It's a wise move if L&D is your passion. But boy is it going to be different. If you are going to a unit that does their own sections, then your experience will be greatly appreciated. You will definitely have to learn some critical thinking skills. In L&D (unless you are in a teaching hospital) then the nurse is often the eyes and ears of the physician. When there's a problem, you deal with it as the MD is being notified. It's NOT "notify the doc, then follow the orders" it's "hey, someone call Dr. so and so for me' as you are turning, turning off pitocin, applying O2, placing internals, etc. IVs? Usually everyone gets an 18, so you get pretty good at sticking. We do give a lot of meds, but it's usually the same meds over and over again.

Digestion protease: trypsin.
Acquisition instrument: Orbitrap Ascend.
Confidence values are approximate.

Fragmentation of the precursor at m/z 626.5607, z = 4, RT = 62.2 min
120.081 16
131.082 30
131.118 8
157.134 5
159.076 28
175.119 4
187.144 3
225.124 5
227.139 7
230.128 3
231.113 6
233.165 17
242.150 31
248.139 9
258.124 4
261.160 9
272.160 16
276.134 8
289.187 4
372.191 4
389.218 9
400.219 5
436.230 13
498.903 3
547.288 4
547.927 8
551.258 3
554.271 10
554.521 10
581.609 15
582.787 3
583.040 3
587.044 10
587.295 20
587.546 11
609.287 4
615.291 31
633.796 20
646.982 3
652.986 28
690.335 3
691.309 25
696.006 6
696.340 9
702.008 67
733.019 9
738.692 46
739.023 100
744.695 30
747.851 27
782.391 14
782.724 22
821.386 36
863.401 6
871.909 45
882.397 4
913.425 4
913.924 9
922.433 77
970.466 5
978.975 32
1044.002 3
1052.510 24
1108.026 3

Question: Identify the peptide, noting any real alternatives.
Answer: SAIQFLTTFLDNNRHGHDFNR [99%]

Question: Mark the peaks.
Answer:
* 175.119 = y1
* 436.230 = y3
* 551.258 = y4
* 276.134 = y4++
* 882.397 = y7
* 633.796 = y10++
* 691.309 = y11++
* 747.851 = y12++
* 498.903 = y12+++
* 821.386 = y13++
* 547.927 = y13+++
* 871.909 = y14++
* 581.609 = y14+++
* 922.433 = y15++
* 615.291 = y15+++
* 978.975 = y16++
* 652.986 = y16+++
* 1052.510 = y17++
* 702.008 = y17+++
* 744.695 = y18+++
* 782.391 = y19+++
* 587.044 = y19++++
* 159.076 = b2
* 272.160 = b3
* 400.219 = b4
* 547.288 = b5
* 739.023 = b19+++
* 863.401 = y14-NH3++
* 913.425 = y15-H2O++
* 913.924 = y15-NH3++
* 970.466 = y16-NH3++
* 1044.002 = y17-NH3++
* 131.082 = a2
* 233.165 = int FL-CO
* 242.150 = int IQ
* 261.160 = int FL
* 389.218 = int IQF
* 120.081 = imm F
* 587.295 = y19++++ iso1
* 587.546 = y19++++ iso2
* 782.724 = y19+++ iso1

I was always very conscious of the fact that a little tiny life depended on me and my judgment, and that can be overwhelming. I'm no longer in the hospital, but I spent 15 years in Maternal Child, most of that in L&D. If you like autonomy, then L&D is a great place (unless you are in a teaching hospital). It's a special place, with lots of highs and lows. You are encountering a patient on either the happiest or the saddest day of their lives. It's an adrenaline rush sometimes, followed by periods of absolute boredom. (I will never forget the Christmas Eve night shift I worked that was me, another RN, and one lonely little baby. Everyone else had been discharged. The heat went wonky in the nursery, so we piled up in a labor bed with the baby and watched TV all night. Nursing judgment at its finest! Utilize what was available to avoid cold stress in the neonate.